WINGHAM, ONT. -- If a vote was held today on whether to bury Canada’s high level nuclear waste within the Saugeen Ojibway territory, north of Teeswater, Vernon Roote believes he knows the vote's outcome.

“If a vote were held tomorrow on the high-level waste, a lot of people would vote no for the sake of it, and I don’t know if that’s right or not,” says the former Saugeen First Nation Chief(SFN), and current SFN councillor.

Last January, the Saugeen Ojibway Nation voted 85 per cent against plans to bury Ontario’s low and intermediate level nuclear waste along the shores of Lake Huron. 

Saugeen members will have a similar decision to make on plans to bury Canada’s high-level nuclear waste under 1,500 acres of farmland, north of Teeswater, because the planned project also falls within their traditional territory.

The Nuclear Waste Management Organization says the project will not be built without SON’s consent.

“Well it’s important now because that’s what was agreed to as part of the treaties. So there’s constitutional rights that are at play,” says NWMO’s Indigenous Knowledge and Reconciliation Section Manager, Jessica Perritt.

SON leadership have said they didn’t ask for nuclear waste to be created and temporarily stored in their territory, but now, they must be part of deciding its fate.

“We’ve got to treat our people, not like the olden days where the Indian Agent didn’t even allow us to think or make decisions. We can make decisions for ourselves,” says Roote.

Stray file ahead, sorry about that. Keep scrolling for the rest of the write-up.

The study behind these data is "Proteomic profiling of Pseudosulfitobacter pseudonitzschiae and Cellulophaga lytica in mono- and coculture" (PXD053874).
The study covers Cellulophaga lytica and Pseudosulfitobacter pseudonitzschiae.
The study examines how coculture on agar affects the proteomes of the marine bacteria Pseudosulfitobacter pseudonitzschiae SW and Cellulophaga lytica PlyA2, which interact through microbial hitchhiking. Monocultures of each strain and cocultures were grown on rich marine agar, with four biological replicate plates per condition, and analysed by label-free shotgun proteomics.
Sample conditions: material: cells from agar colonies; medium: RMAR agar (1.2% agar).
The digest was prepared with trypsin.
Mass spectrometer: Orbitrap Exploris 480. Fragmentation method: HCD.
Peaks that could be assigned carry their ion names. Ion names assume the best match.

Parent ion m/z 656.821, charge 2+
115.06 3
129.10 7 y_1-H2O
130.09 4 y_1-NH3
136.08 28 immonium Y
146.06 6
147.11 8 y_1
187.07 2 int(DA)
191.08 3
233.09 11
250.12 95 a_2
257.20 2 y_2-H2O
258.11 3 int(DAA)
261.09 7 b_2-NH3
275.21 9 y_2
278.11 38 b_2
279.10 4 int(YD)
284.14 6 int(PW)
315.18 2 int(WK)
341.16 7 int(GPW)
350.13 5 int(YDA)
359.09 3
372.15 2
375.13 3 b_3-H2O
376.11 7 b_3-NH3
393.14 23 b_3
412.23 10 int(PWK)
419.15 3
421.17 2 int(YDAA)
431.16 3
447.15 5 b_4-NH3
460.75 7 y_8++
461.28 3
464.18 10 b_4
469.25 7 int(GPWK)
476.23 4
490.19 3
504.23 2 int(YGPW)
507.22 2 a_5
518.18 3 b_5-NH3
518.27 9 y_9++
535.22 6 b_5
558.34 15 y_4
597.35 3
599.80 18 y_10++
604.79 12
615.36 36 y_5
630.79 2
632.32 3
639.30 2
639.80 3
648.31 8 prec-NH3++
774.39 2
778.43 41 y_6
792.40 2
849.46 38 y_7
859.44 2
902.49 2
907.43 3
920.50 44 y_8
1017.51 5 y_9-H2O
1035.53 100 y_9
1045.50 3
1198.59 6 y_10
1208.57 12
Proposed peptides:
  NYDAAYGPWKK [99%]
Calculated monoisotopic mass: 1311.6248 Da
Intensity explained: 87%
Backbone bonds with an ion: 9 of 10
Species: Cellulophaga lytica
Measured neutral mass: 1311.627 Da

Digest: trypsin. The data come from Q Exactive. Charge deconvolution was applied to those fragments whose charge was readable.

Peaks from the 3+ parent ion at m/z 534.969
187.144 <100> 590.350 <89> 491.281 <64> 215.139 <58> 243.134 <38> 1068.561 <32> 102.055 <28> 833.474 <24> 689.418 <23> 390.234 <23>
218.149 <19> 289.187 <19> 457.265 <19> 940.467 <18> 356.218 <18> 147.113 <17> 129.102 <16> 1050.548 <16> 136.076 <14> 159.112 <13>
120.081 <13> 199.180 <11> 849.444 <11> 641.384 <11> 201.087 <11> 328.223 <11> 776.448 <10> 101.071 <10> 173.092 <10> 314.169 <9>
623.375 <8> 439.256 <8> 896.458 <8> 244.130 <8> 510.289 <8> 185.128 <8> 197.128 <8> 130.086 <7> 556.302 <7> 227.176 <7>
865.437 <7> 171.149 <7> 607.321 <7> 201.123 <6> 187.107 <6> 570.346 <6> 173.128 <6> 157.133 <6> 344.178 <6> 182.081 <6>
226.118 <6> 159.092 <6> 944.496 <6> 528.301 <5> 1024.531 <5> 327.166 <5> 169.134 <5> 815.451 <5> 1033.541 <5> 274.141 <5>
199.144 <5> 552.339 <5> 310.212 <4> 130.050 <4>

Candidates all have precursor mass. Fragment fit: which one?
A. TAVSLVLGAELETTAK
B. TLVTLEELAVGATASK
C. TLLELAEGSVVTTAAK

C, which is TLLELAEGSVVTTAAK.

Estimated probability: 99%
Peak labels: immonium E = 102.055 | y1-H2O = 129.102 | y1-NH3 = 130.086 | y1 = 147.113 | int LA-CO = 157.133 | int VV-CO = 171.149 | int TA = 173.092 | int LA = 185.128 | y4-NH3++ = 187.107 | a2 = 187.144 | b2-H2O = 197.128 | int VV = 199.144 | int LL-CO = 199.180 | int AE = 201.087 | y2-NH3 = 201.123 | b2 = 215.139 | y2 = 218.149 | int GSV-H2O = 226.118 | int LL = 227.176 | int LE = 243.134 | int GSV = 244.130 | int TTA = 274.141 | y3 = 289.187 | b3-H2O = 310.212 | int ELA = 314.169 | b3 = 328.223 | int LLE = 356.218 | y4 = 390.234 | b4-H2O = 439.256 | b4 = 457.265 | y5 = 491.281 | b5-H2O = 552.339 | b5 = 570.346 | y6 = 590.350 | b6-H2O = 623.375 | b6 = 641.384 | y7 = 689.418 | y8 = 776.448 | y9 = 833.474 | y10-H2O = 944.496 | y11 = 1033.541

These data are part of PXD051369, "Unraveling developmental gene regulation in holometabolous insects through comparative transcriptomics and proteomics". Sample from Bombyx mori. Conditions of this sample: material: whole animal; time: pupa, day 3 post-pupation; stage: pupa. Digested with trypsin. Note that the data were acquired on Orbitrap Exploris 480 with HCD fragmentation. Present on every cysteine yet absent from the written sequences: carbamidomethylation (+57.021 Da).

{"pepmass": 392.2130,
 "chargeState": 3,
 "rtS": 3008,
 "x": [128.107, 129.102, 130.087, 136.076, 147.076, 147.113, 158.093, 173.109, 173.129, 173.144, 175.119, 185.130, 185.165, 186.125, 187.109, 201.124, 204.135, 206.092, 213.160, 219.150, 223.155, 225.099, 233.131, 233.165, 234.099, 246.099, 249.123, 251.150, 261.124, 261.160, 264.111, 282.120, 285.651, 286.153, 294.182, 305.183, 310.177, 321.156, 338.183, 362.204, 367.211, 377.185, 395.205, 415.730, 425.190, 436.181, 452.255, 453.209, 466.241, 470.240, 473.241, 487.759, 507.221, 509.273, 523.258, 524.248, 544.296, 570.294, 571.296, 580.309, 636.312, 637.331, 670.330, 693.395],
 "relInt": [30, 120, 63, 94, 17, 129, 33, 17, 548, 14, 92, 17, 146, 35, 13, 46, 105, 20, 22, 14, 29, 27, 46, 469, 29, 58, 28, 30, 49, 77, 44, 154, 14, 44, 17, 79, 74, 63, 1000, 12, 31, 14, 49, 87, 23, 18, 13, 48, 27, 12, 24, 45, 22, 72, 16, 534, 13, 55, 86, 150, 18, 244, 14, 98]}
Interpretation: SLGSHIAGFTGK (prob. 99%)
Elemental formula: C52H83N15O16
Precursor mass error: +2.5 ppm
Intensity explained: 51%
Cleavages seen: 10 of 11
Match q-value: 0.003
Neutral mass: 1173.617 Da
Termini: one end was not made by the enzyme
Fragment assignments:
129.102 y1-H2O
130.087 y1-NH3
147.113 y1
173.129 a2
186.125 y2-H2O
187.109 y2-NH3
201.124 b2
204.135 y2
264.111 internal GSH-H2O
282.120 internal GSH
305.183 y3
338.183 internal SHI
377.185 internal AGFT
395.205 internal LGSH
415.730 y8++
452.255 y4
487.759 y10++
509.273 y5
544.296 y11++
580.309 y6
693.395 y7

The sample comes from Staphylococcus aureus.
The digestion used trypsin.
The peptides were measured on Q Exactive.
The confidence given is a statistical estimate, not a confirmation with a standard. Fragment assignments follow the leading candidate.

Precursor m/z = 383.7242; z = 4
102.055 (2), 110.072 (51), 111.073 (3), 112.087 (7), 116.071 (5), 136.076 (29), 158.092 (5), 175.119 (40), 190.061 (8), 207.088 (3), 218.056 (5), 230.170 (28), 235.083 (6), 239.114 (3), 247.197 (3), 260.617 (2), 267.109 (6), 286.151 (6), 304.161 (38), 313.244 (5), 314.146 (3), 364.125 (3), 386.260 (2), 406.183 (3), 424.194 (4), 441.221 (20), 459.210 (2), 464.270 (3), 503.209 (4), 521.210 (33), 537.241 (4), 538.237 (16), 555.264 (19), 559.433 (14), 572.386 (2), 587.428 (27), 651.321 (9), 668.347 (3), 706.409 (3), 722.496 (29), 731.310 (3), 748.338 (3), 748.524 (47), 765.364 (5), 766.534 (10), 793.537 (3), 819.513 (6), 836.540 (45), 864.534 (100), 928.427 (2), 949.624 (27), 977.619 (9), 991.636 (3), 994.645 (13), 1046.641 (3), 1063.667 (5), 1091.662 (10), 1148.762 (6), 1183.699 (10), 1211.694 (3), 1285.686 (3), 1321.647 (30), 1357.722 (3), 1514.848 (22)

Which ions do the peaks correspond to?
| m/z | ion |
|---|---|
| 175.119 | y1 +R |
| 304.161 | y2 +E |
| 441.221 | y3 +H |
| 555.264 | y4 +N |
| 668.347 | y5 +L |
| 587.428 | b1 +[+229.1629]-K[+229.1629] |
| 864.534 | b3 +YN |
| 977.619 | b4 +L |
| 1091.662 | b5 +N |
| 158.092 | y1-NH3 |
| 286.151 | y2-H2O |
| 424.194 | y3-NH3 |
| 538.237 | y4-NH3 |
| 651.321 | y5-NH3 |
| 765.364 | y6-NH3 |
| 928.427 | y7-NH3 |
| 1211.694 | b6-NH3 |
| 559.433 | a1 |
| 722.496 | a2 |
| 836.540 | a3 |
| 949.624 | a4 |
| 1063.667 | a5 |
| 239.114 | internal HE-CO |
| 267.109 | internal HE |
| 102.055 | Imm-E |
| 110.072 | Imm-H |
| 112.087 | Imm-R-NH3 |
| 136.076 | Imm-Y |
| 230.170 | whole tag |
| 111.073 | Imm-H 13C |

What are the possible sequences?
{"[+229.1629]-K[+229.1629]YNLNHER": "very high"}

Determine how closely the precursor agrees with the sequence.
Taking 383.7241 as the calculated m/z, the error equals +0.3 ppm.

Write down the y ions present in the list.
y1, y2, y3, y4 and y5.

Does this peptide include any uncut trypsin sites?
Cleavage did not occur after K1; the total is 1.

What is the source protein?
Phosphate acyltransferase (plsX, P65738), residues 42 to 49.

And while there’s a belief today, that most SON members would vote against the current proposal to bury over five million used nuclear fuel rods within their traditional territory, there’s fear of what another “no” vote would mean.

“What are you doing to see about recycling it? What are the other ways other than burying it in the earth,” says Joanne Keeshig, who organized a SON Water Walk past the proposed nuclear waste site last month.

“That being said, I don’t think we can run away, and I don’t think we can say no, flat out. We need to find solutions. We need to be sitting at the table with the common interest of solving this issue,” she says.

“If we say no altogether, that may put us outside of that window looking in. And I don’t know if that’s fair to the people or not, as well,” says SFN councillor, Roote.

Members of the Saugeen Ojibway Nation and residents of South Bruce have until 2023 to decide if they want to permanently house Canada’s first and only underground nuclear waste storage facility.